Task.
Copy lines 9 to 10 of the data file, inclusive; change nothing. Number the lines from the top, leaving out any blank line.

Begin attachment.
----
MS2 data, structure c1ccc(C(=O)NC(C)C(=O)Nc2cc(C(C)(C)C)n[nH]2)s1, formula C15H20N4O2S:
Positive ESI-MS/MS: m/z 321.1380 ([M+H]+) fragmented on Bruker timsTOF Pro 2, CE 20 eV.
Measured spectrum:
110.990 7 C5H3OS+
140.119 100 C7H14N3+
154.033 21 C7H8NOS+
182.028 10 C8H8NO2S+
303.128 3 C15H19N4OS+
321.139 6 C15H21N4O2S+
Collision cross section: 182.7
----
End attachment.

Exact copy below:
321.139 6 C15H21N4O2S+
Collision cross section: 182.7